The relationship between surface hydrometeorological variables and mid-tropospheric circulation was used to describe and model the synoptic controls on daily and monthly evapotranspiration (ET) and potential evapotranspiration (PET) measured above a peat bog near Ottawa, Ontario. The four most dominant modes of variability in daily 500 hPa geopotential height over eastern North America were defined by S-mode principal component analysis and subjected to K-means clustering in order to produce discrete patterns of 500 hPa height. A total of 10 clusters were retained, based on a compromise between the number of legitimate patterns defined in a separate manual classification scheme and the proportion of variance grouped between clusters (61%) by the K-means algorithm.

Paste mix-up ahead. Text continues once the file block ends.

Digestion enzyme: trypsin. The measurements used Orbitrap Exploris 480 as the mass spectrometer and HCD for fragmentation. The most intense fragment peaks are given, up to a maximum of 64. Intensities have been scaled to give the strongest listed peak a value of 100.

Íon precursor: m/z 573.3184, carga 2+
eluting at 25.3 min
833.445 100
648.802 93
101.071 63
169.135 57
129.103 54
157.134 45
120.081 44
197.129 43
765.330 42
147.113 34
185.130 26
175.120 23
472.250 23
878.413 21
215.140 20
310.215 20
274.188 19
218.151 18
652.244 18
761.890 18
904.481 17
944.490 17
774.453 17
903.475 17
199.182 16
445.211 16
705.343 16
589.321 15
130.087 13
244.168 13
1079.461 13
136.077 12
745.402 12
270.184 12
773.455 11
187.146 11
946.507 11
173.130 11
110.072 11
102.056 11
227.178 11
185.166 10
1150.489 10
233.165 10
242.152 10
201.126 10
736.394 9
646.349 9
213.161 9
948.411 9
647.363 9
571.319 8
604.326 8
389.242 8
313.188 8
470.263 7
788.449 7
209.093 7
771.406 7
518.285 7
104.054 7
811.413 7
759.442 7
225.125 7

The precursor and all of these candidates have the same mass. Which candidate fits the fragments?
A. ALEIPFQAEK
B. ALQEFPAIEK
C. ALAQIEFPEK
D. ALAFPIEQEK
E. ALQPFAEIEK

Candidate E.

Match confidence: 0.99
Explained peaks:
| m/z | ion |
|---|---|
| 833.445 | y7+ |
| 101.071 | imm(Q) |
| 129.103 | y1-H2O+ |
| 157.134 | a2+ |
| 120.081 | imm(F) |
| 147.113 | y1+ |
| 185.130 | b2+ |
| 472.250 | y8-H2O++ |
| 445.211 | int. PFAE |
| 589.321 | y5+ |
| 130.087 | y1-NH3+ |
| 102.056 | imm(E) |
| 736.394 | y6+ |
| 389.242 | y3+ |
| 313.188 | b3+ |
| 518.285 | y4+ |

Height patterns defined by the 10-cluster scheme exhibited differences in their control over bog ET. Pre-high anticyclonic conditions were most efficient at drying the bog, whereas conditions prior to and during the passage of cyclonic systems were the least efficient at drying the bog. The remaining seven clusters exhibited insignificant control over ET on a seasonal basis. Variability in heights directly over the study site, associated with the second principal component, exhibited the closest relationship with hydrometeorological fluxes at the bog surface. However, attempts to model daily ET based, first, on multiple linear regression using principal components and, second, on cluster analogues of ET produced unsatisfactory skill. The inability to forecast daily ET was attributed to the influence of non-linear variation in the rate at which mid-tropospheric circulation controls propagated down to the surface and also to unresolved hydrological controls at the bog surface. Days following rainfall frequently resulted in amplified ET, regardless of cluster type, indicating that the control of ET by antecedent moisture conditions was a limiting factor in downscaling ET from large-scale atmospheric predictors. On a monthly time scale, however, the circulation indices explained 64% and 45% of the variation in monthly ET and PET respectively. Copyright © 2005 Royal Meteorological Society